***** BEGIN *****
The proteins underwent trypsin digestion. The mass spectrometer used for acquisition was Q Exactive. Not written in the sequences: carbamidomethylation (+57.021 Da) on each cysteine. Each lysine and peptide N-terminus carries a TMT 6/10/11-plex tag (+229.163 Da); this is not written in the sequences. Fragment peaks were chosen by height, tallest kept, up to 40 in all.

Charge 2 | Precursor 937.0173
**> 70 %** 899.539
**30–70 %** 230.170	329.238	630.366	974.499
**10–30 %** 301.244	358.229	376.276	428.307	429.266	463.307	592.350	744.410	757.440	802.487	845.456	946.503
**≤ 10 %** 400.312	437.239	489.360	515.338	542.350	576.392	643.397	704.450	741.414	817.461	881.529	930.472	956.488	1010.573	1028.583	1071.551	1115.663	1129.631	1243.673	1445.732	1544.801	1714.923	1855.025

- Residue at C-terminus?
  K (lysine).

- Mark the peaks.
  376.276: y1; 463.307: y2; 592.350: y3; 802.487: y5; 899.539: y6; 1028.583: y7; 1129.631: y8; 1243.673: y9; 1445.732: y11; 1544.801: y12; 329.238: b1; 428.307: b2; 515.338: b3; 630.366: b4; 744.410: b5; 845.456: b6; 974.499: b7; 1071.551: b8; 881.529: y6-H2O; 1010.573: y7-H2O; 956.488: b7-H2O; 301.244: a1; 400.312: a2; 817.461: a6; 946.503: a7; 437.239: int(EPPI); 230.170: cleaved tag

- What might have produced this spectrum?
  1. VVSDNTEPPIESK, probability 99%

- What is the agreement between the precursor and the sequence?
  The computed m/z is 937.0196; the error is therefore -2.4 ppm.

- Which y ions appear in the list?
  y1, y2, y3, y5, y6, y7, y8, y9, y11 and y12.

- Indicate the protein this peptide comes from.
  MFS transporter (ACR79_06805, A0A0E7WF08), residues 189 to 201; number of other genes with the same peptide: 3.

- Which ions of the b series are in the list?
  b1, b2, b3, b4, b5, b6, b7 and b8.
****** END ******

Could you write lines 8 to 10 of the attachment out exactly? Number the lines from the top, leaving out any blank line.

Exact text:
  K (lysine).

- Mark the peaks.
  376.276: y1; 463.307: y2; 592.350: y3; 802.487: y5; 899.539: y6; 1028.583: y7; 1129.631: y8; 1243.673: y9; 1445.732: y11; 1544.801: y12; 329.238: b1; 428.307: b2; 515.338: b3; 630.366: b4; 744.410: b5; 845.456: b6; 974.499: b7; 1071.551: b8; 881.529: y6-H2O; 1010.573: y7-H2O; 956.488: b7-H2O; 301.244: a1; 400.312: a2; 817.461: a6; 946.503: a7; 437.239: int(EPPI); 230.170: cleaved tag